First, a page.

This early AM I was fighting the good fight with revisor. Revisor is a Fedora unity application for creating custom software package sets for LiveCD, LiveDVD and LiveUSB application. A LiveUSB allows you to boot a computer from the USB drive directly to Linux, without modifying the computer hard drive. I ultimately had to uninstall the existing version of revisor. Then I recompiled using Git from the sources directories. Here is a link for the walk through from Fedora. I still get some minor errors when creating a custom Live image, but an image that is useful gets created.
I frequently get asked which processor is best.
There is no quick and easy answer to that question. Factors such as budget, what you plan to use the computer for, overall performance, existing system, all play a part. If you only browse the web and check email, you would be ill advised to purchase a $1600 Quad core Extreme edition i7 processor. If you are a serious gamer, you would be very disappointed with any laptop as your main computer. I will attempt to give some suggestions for various scenarios here.
Average user – you spend less than two hours a day on your computer, you check email, you browse the web. You play card games. You probably already have a system that is adequate for your basic needs. You may be best off to upgrade your existing system with more RAM. For Windows XP Home or Pro, 2 gigabytes of RAM is the “sweet spot”. If you have to get a new system, a standard laptop or desktop with an AMD or Intel processor and 2 gigabytes of RAM with Windows XP or Windows Vista may be totally adequate.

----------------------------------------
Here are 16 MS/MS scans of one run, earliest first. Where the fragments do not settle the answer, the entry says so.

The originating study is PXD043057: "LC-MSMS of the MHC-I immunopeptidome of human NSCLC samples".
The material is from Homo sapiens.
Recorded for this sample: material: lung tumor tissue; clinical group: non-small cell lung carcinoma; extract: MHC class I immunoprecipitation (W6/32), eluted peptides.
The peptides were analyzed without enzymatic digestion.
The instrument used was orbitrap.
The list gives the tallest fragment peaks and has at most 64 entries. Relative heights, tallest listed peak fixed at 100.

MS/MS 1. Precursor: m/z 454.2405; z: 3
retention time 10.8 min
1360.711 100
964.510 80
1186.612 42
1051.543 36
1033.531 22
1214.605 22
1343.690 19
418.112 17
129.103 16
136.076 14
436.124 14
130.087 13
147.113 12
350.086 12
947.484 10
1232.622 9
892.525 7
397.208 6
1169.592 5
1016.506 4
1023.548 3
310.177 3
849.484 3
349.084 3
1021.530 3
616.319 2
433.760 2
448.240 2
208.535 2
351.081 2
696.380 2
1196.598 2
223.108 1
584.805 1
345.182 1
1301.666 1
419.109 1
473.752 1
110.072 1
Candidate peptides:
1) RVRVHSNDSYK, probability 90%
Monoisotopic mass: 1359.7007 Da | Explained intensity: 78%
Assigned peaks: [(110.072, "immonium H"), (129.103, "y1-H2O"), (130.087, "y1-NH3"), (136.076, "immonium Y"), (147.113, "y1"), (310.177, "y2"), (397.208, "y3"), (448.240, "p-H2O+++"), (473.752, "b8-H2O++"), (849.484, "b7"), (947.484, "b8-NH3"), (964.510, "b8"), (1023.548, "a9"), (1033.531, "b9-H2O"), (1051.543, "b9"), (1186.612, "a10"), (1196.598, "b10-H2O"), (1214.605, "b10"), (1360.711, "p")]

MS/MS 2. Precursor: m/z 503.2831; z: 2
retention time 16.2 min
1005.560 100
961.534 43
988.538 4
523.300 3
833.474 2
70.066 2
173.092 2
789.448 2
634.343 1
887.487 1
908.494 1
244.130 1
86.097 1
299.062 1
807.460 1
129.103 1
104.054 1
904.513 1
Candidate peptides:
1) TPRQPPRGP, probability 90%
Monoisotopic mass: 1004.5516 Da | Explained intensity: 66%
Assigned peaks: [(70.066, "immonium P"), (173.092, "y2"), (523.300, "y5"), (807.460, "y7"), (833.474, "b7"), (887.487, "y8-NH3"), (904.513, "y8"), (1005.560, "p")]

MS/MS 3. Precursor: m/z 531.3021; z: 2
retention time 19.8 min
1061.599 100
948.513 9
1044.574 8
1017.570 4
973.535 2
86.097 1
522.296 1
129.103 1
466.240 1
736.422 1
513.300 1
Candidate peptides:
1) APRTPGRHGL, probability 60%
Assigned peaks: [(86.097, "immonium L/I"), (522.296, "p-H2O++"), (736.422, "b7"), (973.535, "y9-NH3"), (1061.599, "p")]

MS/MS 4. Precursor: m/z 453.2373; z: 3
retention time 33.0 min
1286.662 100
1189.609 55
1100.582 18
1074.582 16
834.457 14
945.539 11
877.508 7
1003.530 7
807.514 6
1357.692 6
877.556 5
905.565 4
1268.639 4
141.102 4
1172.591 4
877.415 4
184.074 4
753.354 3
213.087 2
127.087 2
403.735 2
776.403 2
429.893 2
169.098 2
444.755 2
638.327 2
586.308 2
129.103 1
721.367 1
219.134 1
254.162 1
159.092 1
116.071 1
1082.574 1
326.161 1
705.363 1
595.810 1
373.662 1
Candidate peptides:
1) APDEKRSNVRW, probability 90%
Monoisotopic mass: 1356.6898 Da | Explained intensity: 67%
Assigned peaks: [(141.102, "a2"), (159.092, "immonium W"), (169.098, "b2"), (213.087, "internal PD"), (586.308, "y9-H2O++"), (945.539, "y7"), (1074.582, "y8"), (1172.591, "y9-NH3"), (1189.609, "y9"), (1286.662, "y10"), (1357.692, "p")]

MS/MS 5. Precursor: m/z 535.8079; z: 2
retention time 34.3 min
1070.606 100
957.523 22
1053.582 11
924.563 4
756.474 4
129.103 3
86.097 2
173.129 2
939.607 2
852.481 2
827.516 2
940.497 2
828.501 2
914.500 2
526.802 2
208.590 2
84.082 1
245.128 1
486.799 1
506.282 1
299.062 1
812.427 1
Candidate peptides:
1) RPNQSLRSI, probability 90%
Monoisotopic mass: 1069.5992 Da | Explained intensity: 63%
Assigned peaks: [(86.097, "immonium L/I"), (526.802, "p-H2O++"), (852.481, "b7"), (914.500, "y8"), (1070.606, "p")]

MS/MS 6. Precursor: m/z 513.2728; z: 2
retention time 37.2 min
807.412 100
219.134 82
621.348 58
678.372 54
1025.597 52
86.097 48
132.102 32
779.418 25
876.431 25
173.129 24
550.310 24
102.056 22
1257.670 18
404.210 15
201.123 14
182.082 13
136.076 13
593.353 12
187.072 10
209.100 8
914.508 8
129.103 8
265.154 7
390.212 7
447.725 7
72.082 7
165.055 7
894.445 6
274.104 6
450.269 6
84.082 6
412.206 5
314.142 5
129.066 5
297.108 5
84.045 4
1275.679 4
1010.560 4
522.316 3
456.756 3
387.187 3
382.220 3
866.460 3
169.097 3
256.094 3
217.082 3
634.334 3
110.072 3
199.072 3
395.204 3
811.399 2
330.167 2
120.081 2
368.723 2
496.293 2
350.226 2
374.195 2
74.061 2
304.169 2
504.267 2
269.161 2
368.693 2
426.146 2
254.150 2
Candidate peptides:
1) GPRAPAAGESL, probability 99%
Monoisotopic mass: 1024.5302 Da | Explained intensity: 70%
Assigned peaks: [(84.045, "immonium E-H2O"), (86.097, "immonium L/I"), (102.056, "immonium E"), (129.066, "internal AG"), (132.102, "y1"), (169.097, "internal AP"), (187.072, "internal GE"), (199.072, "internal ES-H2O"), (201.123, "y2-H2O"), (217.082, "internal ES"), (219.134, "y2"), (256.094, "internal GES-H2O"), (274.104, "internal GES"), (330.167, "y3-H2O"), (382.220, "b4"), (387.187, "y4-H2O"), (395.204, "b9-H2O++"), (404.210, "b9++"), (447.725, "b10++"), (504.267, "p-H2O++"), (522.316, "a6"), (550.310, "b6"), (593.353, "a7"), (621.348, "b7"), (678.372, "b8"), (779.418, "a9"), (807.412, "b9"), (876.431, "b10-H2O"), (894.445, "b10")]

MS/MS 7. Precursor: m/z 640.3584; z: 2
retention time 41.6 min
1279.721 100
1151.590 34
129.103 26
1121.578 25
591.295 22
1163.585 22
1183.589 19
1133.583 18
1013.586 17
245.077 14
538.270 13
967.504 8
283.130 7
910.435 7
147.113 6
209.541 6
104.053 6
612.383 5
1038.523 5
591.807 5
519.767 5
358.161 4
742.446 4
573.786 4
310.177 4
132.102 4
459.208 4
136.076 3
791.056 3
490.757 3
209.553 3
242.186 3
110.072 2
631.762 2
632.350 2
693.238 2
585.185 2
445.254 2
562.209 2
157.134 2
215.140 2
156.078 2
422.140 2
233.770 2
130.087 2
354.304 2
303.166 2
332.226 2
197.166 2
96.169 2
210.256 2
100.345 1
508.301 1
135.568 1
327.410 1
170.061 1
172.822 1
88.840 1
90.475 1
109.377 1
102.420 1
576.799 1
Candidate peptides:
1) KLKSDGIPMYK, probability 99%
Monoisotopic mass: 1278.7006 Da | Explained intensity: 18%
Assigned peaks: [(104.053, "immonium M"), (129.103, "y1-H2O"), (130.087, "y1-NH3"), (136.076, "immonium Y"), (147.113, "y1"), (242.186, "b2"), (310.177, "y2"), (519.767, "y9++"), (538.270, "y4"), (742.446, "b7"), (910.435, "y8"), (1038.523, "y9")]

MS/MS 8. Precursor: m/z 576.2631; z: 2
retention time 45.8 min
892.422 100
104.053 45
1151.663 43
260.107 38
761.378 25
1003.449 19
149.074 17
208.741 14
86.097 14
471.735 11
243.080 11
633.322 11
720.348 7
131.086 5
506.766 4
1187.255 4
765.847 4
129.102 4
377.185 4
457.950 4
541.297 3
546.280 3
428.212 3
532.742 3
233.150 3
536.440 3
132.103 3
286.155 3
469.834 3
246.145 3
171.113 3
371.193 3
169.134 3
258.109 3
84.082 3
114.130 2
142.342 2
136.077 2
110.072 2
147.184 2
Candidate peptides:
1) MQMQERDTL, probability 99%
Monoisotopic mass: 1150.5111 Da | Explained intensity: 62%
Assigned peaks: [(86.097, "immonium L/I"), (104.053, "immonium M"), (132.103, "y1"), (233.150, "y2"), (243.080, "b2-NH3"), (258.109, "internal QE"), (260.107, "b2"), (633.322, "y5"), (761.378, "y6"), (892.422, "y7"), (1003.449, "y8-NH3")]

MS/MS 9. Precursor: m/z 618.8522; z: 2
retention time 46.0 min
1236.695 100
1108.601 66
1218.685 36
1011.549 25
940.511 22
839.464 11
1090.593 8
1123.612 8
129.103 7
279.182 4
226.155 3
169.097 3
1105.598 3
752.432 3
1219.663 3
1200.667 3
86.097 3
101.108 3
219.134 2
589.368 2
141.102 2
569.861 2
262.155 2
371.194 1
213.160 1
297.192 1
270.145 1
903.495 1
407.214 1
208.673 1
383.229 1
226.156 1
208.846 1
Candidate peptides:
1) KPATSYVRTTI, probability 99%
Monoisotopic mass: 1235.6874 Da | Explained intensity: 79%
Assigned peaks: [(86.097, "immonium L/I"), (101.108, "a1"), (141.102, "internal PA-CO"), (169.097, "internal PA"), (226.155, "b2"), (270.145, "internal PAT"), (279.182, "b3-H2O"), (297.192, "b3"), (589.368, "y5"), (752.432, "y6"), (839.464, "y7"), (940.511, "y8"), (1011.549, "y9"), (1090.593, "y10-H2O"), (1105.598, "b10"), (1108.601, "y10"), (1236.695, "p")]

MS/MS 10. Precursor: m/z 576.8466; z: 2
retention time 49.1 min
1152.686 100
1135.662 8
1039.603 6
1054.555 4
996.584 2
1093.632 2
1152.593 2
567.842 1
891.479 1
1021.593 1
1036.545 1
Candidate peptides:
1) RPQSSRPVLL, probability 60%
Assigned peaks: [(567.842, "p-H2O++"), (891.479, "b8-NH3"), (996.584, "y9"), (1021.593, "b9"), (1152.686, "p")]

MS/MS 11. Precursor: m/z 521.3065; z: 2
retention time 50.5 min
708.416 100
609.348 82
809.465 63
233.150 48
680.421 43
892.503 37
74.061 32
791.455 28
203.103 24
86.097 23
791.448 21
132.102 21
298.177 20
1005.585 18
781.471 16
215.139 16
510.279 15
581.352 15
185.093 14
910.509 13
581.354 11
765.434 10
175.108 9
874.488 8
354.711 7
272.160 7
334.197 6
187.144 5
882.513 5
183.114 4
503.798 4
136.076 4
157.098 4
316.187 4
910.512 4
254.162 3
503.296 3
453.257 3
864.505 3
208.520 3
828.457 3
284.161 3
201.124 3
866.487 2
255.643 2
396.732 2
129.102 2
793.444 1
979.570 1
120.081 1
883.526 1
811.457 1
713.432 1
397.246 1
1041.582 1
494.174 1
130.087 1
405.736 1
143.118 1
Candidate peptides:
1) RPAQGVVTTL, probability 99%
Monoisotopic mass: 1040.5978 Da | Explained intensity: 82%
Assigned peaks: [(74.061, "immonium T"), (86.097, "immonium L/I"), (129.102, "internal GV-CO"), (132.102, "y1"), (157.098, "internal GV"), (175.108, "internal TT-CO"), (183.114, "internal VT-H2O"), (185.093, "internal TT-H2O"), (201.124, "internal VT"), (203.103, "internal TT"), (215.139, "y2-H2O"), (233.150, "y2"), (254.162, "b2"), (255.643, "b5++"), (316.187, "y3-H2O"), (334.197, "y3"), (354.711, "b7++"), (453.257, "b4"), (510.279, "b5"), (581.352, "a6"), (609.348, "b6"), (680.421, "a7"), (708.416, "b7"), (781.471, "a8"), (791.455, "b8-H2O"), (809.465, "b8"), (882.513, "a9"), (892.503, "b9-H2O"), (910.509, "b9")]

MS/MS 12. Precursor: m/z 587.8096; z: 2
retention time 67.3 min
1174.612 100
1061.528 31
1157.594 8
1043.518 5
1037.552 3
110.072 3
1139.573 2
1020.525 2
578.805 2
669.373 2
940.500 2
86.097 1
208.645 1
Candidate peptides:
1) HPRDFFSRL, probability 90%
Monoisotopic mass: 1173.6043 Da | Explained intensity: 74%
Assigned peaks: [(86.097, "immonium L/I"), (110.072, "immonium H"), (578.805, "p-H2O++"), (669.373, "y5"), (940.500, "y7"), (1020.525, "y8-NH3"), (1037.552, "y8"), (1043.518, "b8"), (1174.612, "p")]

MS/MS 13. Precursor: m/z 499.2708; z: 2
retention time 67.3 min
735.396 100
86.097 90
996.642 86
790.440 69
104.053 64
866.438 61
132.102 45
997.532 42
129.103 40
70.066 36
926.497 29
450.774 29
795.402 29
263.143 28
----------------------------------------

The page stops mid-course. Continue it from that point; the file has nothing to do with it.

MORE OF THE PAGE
Gamer – you know who you are. If you know the difference between card games and DirectX, you’re in this category. A gaming laptop is an oxymoron. You need a desktop system with 4 gigabytes+. If DirectX 10 is something you care about Vista is your only choice. I suggest an Intel Core 2 Duo processor such as the E8400 or E8500. Take the money you saved on the processor and spend it on better Video cards.
Hardcore Gamer – You play DirectX games 2 hours or more a day. Budget becomes the primary factor. Spend more on your Video cards than on your processor. Intel Core 2 Duo is still a very viable solution. E8500 is king of the hill. Why not go Quad? Quad processors are not fully utilized in any gaming scenario. Real world performance metrics indicate a 5-10% gain for a 50-75% increase in processor cost. An E8500 processor outperforms EVERY AMD processor and most of Intel’s Quad core processors. Exceptions are the Extreme Quads and the i7 processors.
CAD/CAM – If AutoCad is your thing, then a Quad core processor actually makes sense economically and from a time perspective. AutoCad and programs of this genre typically take full advantage of Quad Core processing. I suggest the Intel i7 series, that fit within your budget.